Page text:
In verse 10, the last verse of today’s gospel passage, Jesus imagines these servant followers saying, “’We are worthless slaves; we have done only what we ought to have done!’” Let me offer another translation that I think works better. “Worthless slaves” can also be translated as “unworthy slaves.”[i] That helps me change my thinking about living my faith. Being “unworthy” seems more truthful than being worthless. I know that I don’t really deserve what Jesus has done for me. If there were a way to quantify what Jesus has done (which there isn’t), I could never pay it back. So why not just live in gratitude for his sacrificial love, for his gift of life that does not demand that I am worthy in order to receive it? Why not just do the things that he invites me to do – be present with God, care for my neighbor, pray, worship, serve, forgive, love?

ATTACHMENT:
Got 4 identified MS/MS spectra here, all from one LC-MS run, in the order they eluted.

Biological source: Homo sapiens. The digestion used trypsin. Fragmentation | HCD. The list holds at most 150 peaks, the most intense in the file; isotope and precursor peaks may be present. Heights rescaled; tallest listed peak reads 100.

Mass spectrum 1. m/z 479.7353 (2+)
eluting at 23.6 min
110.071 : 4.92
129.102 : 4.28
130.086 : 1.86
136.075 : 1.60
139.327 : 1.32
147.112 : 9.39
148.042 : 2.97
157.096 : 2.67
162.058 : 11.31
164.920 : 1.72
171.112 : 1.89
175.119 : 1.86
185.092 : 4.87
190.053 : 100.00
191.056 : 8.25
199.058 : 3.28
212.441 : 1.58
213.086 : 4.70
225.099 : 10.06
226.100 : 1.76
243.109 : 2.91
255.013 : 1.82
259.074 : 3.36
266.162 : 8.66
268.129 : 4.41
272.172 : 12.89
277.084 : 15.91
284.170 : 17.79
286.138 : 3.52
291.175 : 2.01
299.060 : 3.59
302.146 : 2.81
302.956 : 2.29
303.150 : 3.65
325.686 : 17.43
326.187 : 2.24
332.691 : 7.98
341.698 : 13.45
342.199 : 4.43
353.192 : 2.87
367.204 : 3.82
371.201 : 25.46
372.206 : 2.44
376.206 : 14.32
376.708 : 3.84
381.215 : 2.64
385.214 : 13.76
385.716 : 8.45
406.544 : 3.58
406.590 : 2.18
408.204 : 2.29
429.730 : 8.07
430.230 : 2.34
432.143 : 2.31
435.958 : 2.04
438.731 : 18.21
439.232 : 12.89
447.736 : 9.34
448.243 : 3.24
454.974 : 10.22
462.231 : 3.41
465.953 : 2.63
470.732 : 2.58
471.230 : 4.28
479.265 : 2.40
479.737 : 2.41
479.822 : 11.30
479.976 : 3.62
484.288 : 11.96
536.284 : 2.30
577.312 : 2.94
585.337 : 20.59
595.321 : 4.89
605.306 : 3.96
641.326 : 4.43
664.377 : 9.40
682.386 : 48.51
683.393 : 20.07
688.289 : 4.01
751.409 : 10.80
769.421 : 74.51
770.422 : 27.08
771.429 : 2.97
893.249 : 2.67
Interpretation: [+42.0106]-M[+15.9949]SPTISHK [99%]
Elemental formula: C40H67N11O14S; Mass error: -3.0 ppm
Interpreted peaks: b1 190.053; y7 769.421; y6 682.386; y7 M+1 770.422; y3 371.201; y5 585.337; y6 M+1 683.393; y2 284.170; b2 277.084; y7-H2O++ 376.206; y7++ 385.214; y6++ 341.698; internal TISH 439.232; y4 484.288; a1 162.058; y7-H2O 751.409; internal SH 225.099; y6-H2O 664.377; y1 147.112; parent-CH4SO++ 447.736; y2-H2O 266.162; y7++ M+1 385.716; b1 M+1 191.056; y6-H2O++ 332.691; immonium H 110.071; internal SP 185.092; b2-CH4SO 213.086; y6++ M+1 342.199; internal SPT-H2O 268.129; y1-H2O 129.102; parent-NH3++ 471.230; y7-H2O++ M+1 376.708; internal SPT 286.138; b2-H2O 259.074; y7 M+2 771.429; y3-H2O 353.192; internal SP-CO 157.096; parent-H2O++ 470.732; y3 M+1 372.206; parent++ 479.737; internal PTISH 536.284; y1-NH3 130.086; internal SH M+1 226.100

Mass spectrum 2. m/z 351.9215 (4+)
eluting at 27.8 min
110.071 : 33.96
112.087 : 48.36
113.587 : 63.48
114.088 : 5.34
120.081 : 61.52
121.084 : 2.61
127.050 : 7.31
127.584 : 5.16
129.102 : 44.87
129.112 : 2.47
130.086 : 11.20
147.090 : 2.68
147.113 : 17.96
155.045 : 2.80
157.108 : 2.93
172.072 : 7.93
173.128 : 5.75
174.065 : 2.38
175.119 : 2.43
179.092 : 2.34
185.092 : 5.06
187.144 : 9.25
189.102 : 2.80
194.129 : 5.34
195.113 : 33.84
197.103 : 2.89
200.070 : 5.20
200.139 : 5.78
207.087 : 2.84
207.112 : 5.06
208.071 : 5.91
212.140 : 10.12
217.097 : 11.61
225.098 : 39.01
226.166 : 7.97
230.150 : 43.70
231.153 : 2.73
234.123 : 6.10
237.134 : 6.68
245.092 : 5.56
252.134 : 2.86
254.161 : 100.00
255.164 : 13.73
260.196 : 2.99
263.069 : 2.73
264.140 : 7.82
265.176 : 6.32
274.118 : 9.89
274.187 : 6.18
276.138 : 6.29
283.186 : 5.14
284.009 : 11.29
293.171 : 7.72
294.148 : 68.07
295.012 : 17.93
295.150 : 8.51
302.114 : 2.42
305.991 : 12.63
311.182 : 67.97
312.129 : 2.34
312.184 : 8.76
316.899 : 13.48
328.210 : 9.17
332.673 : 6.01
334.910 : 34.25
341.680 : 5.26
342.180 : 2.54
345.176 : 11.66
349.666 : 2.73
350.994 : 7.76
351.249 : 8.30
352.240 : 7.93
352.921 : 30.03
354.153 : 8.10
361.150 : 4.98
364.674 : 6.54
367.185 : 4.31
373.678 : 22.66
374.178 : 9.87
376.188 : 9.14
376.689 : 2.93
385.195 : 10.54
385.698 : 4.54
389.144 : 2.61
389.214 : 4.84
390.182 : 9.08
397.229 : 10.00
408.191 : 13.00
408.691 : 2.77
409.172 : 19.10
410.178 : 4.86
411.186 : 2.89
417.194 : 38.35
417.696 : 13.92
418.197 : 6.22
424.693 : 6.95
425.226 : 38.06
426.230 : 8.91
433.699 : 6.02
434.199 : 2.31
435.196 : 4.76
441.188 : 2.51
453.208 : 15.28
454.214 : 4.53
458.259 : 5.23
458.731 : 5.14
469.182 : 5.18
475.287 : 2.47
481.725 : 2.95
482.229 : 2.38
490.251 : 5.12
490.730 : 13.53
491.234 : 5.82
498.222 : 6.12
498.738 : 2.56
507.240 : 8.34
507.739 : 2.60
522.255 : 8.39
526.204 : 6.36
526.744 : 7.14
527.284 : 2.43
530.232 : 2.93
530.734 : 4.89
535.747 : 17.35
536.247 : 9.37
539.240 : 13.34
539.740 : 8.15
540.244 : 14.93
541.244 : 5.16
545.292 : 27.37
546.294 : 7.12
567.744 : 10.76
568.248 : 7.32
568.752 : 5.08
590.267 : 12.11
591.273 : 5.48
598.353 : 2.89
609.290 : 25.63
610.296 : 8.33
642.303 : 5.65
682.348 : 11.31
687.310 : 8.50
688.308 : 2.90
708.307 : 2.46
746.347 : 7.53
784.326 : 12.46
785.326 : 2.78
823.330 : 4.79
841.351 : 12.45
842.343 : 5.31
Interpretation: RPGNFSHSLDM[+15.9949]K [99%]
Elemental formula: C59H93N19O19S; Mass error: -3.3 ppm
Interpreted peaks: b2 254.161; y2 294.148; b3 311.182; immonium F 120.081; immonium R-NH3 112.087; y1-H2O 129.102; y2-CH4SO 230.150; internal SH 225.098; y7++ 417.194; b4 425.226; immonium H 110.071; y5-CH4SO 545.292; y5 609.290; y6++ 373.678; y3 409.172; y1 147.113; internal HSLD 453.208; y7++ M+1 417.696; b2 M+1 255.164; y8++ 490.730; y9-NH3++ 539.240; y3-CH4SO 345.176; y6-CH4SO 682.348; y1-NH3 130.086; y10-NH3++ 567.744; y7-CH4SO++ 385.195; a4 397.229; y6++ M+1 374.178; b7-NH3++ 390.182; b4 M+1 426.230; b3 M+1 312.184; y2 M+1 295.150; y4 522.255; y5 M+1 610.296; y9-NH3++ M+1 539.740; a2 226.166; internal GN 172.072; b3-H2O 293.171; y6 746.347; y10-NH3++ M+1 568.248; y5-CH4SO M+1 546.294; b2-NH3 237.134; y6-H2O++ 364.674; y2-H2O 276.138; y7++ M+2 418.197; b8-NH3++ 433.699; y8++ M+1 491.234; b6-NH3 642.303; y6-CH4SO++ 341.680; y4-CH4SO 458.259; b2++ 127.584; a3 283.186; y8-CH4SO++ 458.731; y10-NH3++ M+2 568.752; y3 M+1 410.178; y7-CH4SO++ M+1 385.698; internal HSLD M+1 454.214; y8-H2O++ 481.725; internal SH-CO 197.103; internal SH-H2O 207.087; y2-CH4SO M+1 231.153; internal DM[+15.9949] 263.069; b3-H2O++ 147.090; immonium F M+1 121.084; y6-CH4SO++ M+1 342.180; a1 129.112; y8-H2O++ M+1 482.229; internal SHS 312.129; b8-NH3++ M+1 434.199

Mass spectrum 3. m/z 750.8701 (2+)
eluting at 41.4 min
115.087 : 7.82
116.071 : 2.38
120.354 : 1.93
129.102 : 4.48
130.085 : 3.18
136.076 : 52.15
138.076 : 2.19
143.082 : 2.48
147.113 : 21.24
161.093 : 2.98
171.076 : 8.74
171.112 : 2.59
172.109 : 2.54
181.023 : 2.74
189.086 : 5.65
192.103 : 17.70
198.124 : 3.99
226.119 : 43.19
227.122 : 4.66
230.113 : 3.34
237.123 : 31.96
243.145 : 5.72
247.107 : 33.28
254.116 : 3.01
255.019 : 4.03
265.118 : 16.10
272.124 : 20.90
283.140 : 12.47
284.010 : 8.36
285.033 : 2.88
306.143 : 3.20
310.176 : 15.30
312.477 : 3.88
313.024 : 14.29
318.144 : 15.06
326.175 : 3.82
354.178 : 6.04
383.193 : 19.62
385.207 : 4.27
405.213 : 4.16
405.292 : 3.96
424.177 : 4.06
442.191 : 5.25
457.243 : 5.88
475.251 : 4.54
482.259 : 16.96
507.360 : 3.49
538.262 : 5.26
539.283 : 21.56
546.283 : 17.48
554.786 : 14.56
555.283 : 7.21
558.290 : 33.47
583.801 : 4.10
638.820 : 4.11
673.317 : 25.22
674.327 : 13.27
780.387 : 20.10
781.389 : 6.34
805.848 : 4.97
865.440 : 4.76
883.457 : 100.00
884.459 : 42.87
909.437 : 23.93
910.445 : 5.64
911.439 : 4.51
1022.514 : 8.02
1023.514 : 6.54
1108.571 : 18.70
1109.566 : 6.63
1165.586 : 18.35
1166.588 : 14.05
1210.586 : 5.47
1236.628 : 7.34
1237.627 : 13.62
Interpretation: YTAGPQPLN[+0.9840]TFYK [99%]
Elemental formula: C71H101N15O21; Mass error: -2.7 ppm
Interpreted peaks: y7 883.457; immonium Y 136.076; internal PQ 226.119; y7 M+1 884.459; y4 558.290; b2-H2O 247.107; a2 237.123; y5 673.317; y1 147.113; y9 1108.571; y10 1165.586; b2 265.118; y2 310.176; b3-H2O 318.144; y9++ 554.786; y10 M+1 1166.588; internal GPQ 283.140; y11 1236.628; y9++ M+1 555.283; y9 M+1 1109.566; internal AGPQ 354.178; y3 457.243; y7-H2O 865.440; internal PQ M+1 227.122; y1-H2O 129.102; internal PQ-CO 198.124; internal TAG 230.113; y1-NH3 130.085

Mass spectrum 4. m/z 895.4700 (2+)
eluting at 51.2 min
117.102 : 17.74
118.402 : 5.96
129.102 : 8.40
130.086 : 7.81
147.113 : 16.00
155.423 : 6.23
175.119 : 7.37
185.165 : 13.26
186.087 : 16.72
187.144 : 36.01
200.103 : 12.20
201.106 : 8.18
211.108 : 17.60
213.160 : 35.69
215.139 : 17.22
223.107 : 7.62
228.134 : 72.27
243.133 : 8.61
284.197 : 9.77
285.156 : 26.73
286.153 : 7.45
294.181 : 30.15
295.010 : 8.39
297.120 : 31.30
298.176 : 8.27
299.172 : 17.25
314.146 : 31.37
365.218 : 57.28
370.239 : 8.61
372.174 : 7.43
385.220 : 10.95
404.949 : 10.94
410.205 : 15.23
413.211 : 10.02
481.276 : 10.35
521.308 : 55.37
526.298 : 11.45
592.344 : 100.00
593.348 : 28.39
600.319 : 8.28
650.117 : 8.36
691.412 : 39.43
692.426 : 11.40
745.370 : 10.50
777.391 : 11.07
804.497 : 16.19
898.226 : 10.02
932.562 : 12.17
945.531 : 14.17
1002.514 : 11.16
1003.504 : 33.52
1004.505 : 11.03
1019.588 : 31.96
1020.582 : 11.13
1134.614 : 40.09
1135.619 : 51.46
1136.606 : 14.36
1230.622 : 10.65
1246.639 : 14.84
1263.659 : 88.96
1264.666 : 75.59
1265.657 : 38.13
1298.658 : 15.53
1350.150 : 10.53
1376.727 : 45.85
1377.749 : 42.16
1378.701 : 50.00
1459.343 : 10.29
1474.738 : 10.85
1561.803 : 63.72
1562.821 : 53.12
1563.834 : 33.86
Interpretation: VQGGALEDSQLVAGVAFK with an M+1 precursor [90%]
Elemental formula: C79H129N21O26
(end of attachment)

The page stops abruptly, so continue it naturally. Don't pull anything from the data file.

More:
I think the disciples got something right with their request. They say: “Increase OUR faith…” I like the use of the plural pronoun “our.” Increase our faith. Faith is something that we practice in community. So, when we come together in worship, one person might be struggling to hold on to hope, but the rest of us can sing on that person’s behalf. Another person might find it hard right now to summon the words to pray, but the rest of can pray with and for that person. Our shared faith is stronger than any one individual’s could ever be.